ISSN (Print) - 0012-9976 | ISSN (Online) - 2349-8846

Articles by G RaveendranSubscribe to G Raveendran

Good and Bad Statistics

There has been a public debate on the quality of offi cial statistics being produced by the Indian statistical system. The debate was initiated by persons holding high positions in the Economic Advisory Council to the Prime Minister and claimed that the existing survey mechanisms were archaic and not adapted for rapid changes, and thus grossly underestimated India’s progress. It also made an assessment that India’s offi cial statistics are excellent on the administrative side and mediocre on censuses and surveys. This article examines the basis on which the above statements were made and proves its fallacy.

From Jobless to Job-loss Growth

The unprecedented decline in the absolute number of workers in the Indian economy in recent times has been a subject of debate and a matter of public concern. A closer look at the data for the period 2011–12 and 2017–18 shows that it is the net result of a dynamic process of job creation and destruction. Those who have lost jobs are all with low education, that is, less than secondary level of education. From a gender perspective, rural women workers are the net losers. From a social point of view, the net losers belong to two groups: Muslims and Hindu Other Backward Classes. These are clear signs of rural India in distress with strong gender and social dimensions.

Counting and Profiling the Missing Labour Force

This comment on "Where Is the Missing Labour Force?" (EPW, 24 September 2011) attempts to answer four questions: (1) What is the magnitude of the decline in the labour force and which segment of the population has been affected most during the two surveys, 2004-05 and 2009- 10? (2) What proportion of the decline can be attributed to an increase in enrolment for education? (3) What is the economic status of those who dropped out of the labour force for reasons other than education? (4) What is the extent of decline in the workforce, of which labour status and from which sectors of the economy?

India's Common People: The Regional Profile

The measurement and analysis of poverty and vulnerability in the different states in India unequivocally brings out the stark hierarchical social divide that exists not only at the national level, but also at the states. The dominance of this social divide over the regional divide clearly calls for policies and programmes that are more socially sensitive and nuanced to take care of the varying regional contexts. The analysis in this paper reveals the economic gradation of poverty which is closely associated with social gradation in terms of social identity.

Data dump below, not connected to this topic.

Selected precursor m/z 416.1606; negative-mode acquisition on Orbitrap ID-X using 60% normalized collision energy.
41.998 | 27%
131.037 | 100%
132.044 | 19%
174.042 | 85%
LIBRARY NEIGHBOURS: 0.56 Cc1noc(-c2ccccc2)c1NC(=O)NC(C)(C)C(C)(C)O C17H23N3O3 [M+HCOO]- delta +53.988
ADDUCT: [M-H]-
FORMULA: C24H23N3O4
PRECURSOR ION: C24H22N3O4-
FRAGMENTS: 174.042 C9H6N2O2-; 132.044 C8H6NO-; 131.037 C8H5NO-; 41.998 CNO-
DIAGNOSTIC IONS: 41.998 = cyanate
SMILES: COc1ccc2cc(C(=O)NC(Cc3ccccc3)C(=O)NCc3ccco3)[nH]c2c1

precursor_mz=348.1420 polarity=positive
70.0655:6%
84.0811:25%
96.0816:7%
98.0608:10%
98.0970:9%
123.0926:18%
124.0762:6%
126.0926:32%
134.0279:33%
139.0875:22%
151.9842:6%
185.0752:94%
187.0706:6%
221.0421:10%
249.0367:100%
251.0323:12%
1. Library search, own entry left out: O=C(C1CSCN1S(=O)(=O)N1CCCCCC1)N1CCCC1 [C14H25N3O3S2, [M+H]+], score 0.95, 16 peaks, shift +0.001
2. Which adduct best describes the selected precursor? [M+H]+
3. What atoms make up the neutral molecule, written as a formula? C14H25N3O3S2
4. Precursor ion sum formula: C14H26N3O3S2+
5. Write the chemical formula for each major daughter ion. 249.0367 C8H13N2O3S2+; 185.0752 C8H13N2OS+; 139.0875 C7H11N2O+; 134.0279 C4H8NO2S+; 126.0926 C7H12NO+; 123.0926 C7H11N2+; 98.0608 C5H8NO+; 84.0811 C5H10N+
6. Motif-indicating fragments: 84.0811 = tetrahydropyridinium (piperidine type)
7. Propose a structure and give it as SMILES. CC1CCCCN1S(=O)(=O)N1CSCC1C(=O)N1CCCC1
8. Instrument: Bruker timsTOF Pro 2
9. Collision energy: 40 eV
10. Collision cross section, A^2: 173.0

Growth sans Employment: A Quarter Century of Jobless Growth in India's Organised Manufacturing

There has been considerable debate in India about the impact of growth on employment especially in the organised manufacturing sector for different periods since the early 1980s. However, changes in the coverage of the Annual Survey of Industries demand a fresh look at the issue over a longer period. This paper attempts such an analysis for 1981-82 to 2004-05. For the period as a whole as well as for two separate periods - the pre- and post-reform phases - the picture that emerges is one of "jobless growth", due to the combined effect of two trends that have cancelled each other out. One set of industries was characterised by employment-creating growth while another set by employment-displacing growth. Over this period, there has been acceleration in capital intensification at the expense of creating employment. A good part of the resultant increase in labour productivity was retained by the employers as the product wage did not increase in proportion to output growth. The workers as a class thus lost in terms of both additional employment and real wages in organised manufacturing sector.

India's Common People: Who Are They, How Many Are They and How Do They Live?

This paper attempts to define the common people of India in terms of levels of consumption and examines their socio-economic profile in different periods of time since the early 1990s with a view to assessing how the economic growth process has impacted on their lives. The findings should worry everyone. Despite high growth, more than three-fourths of Indians are poor and vulnerable with a level of consumption not more than twice the official poverty line. This proportion of the population which can be categorised as the "common people" is much higher among certain social groups, especially for scheduled castes and scheduled tribes. There is also evidence to suggest that inequality is widening between the common people and the better-off sections of society.

Growth of Employment (1993-94 to 2004-05): Illusion of Inclusiveness?

Viewed over the long-term, employment growth slowed slightly in 1993-2004, compared to 1983-1993; the slowdown is quite marked in rural India. Employment has grown in urban areas over the past decade, but the nature of this growth and the quality of employment generated need probing. There has been a substantial increase in self-employment, much of which is poorly remunerated and for the first time in decades, there has been a decline in the real wage rates of regular salaried workers and urban casual workers.

Are the Results of the Economic Census Robust?

While the buoyancy in the growth of employment in the economy since the year 2000 cannot be dismissed, this cannot be surmised from the results of the Economic Census 2005.

Back to Top